The game then resumed – but as Tommy Gifford was heading off the playing field to the Salmonbellies’ clubhouse, he changed his mind and instead made for the Vancouver goal and hung out around there while play continued in the New Westminster end. Neither official seemed to notice him to stop play – so when the action made its way down the field towards the Vancouver goal, Gifford decided to take a run and charge Vancouver point defender and team captain Harry Griffiths from behind. Griffiths then turned around and struck back at the New Westminster captain, chopping the side of his head with his stick. Now sporting a big gash, Gifford then swung back at the three Vancouver offensive players, Archie Adamson, Billy Fitzgerald, and Newsy Lalonde – who had entered the fray and all walloped back at the now-outnumbered Gifford.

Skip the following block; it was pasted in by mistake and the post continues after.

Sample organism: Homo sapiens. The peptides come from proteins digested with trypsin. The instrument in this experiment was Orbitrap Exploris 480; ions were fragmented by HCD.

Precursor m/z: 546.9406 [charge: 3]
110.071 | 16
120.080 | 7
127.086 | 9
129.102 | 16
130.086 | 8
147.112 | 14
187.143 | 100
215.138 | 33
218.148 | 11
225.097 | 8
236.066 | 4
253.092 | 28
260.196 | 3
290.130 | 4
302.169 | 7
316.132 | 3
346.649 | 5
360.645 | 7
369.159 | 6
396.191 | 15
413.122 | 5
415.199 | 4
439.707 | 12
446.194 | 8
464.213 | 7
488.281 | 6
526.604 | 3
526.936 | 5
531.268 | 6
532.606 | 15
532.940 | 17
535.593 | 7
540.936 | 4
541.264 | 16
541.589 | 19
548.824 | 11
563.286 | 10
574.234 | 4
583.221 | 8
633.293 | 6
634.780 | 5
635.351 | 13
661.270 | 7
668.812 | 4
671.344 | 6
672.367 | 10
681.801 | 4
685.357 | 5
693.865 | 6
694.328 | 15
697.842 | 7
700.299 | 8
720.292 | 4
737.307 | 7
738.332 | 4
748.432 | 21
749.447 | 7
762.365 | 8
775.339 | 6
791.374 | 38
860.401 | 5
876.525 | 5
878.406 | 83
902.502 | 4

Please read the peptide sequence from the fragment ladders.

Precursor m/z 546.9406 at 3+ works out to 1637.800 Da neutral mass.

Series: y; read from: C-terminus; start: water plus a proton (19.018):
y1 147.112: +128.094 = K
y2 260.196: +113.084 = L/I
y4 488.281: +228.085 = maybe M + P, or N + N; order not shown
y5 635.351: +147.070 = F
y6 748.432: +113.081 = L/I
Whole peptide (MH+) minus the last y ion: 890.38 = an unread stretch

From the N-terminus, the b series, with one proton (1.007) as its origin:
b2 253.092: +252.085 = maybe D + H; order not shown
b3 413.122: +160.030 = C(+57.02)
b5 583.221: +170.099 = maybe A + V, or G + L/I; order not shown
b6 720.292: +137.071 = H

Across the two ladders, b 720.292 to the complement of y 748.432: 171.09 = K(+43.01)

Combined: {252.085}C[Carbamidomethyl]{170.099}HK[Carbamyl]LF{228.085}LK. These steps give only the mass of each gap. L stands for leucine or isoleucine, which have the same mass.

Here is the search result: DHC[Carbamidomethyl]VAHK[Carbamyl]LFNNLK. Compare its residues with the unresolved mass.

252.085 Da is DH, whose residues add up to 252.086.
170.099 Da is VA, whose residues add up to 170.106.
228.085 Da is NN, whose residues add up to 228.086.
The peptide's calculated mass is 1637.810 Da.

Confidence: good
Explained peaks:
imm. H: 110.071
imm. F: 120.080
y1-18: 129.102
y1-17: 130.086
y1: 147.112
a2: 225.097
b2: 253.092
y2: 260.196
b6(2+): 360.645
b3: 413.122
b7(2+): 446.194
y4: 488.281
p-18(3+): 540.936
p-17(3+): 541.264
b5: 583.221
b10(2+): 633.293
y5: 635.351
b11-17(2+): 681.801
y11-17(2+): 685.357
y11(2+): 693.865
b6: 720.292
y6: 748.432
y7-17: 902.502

Tommy Gifford, ca.1908
Tommy Gifford, ca.1908

Gifford was finally escorted off the field by a friend of his – but not before another fight broke out between ‘Pat’ Feeney and Nick Carter and spectators then streamed out on the field, many engaged in their own dust-ups with opposing fans. Police and park officials managed to corral the fans and clear off the field so the remainder of the match could continue.

When he retired from the game after the 1912 season, in four professional seasons Gifford had played in 51 games with 1 goal to his name. He was sent off for 26 penalties for a total of 171 penalty minutes. 1911 was his most feisty season with 12 penalties and 82 minutes – a complete turnaround from the previous season when he was sent off for only 10 minutes from 2 penalties. He was 16th in overall career penalty minutes. When looking back at his entire senior and professional career, Tom Gifford was probably the best defenseman to suit up for New Westminster during the first two decades of the club’s existence.